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Spanish housing fails energy efficiency test


Spanish housing fails the energy efficiency test, with the majority of homes getting D & E grades in the new EU rating system.

The majority of Spanish homes fail the energy efficiency test that measures how well they use energy and avoid carbon emissions, according to a survey of owners, and analysis of 5,000 certificates by Alquiler Seguro, a rental agency that also provide energy certificates for landlords.

Though EU-wide energy certificates were introduced in June for all owners who whish to sell or rent their homes, they have been widely ignored so far outside Barcelona and Madrid.

The certifienergy efficiency on a scale from A (best) to E (worst), and typically cost a few hundred Euros from a certified professional based on an inspection.

55pc of homes received an E grade, followed by 29pc with a D. If you count D & E grades as a fail, then 84pc of Spanish homes fail the energy efficiency test. Just 0.16pc of homes got a B grade, and 0.49pc an A, so less than 1pc got an A or B.

This is not a big surprise. Many old homes in Spain are poorly insulated, whilst the quality of construction of new homes built during the boom was lacking, as you would expect in period driven by speculation. Luckily, the pleasant climate on the coast means that poor insulation isn’t perceived as a big problem. Noise is a different story.

Most of the owners surveyed see the energy certificate as first and foremost a way for the Government to raise money, even though it has been imposed by the EU. Few landlords see it as an advantage for attracting tenants, who care far more about rental prices and locations.

Survey respondents were also critical of the hassle involved in getting a certificate, with a different bureaucratic process in each of Spain’s seventeen autonomous regions.

6 thoughts on “Spanish housing fails energy efficiency test

  • Fred van Krimpen says:

    Dear Mark, in the article, you mention E as the worst, but actually it is the ‘G’. In my experience and after having a pile of Energy Efficiency Certificates issued by a trustworthy engineer, in newer properties, it is not so much the insolation, but mainly the emergent waterheaters and energy-unefficient A/C installations that bring the rating down to a G. The highest we have seen till now is a D. The statement that it was because developers tried to save money is correct, but the savings were on the installations, not on the actual construction.

    I do not agree with your quote: “whilst the quality of construction of new homes built during the boom was lacking”, because the developers had to comply with the newer building regulations. It is therefore that many properties build after 2009, do not need the certificate when the developer already had to deal with it whilst applying for the licenses.

  • Mark Stücklin says:

    Fred, you are completely right – G is the worst grade, as is obvious from the graphic in the article – I wasn’t thinking. On the other question, I’ve seen a lot of new construction all over Spain from the boom years, the the quality is often not very good. Bad distributions, ugly designs, poor functionality, and shoddy finishing because everyone was building in a hurry, and hiring people with no experience. The paradox is it is much better to buy off plan now than in the boom.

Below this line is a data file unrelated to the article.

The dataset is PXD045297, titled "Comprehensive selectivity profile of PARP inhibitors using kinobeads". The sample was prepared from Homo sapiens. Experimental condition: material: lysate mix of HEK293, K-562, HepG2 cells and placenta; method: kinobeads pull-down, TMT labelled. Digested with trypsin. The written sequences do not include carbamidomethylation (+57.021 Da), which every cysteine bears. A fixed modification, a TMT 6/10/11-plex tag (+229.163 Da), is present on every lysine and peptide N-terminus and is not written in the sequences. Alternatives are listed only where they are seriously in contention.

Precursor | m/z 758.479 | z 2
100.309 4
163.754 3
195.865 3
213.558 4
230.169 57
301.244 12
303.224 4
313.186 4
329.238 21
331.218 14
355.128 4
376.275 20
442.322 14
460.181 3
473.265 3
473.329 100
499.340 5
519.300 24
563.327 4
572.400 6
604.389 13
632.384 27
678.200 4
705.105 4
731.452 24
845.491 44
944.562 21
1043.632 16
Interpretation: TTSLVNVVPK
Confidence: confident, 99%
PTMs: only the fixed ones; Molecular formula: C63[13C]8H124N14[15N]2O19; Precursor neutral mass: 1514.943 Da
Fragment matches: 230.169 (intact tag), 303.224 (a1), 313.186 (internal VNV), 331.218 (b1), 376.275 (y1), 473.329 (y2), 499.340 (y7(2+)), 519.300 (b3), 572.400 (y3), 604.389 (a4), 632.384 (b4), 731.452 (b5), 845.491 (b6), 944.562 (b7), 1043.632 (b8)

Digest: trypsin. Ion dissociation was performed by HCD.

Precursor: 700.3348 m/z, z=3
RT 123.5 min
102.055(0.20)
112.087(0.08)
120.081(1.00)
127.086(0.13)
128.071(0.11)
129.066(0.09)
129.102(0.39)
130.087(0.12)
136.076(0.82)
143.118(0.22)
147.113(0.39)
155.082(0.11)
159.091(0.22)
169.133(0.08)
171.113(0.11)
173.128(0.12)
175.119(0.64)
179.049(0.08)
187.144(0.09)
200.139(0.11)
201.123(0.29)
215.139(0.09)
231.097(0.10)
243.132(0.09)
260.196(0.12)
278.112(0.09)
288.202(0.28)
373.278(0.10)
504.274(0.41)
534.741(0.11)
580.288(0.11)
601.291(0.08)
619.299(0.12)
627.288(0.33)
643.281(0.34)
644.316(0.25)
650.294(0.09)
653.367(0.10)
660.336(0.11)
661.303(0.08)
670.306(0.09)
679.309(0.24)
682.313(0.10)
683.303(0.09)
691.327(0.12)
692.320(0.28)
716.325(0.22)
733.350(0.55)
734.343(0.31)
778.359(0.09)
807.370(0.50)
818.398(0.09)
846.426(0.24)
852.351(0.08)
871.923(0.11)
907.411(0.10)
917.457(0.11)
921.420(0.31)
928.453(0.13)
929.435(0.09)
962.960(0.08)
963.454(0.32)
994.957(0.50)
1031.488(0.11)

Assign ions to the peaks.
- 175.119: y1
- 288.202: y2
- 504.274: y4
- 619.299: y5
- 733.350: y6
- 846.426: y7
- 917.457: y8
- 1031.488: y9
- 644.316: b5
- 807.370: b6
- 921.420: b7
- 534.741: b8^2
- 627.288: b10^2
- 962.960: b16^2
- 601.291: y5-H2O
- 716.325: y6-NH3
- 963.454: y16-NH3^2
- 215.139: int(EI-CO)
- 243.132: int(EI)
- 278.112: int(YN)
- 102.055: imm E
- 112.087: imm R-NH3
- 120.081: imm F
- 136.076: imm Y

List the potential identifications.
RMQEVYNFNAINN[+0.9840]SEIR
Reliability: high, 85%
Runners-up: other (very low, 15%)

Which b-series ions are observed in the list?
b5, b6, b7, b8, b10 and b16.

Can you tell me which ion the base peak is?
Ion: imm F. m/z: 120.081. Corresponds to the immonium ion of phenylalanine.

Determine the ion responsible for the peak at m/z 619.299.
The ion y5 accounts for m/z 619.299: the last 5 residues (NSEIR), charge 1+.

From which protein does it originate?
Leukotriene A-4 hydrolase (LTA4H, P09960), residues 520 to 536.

• About uggly designs I am astonished to read it as everybody can agree from Norway to Italy and from Russia to France that in this field, in Spain you can always find better than in any other countries where arquitects are only taking in mind fonctionality in a anonimous cube. This you can find in effect in Spain too in the buildings made along the 50ies, 60ies and 70ies but since then arquitects in Spain have changed and many of them are internationally well known.

  • Mark Stücklin says:

    Blisco, I guess it is a question of taste, and of course there is a lot of attractive architecture in Spain. However, in general I do not think the Spanish coast has been sympathetically developed. On the contrary, I think it has been badly over-developed, and a lot of the designs used in the boom were cookie-cutter, and to my mind unattractive. That’s one of the negative consequences of runaway booms.

  • I would agree with mark, along with all countries and markets that experienced a construction boom, the construction was below par for the reasons mentioned above. Energy efficiency is a quickly evolving market so even 5 years ago, standards and methods have changed meaning houses from plan today will perform better then those built since in 2007 the the law changed. I think the younger generation of home buyers are coming to the market more conscious of energy efficiency and savings, especially as the energy industry is making homeowners susceptible to absorbing price fluctuations through increased taxes, tariffs or other means due to changes in the energy industry such as solar. In the end, controlling your energy consumption is one of the few ways to better manage property finances. People looking for a long term investment, decreased energy bills compounded annually can provide a good chunk of change. Those looking at property as a rental investment (typically passing energy bills onto tenants), efficiency improvements then do not make much sense until other incentives are provided.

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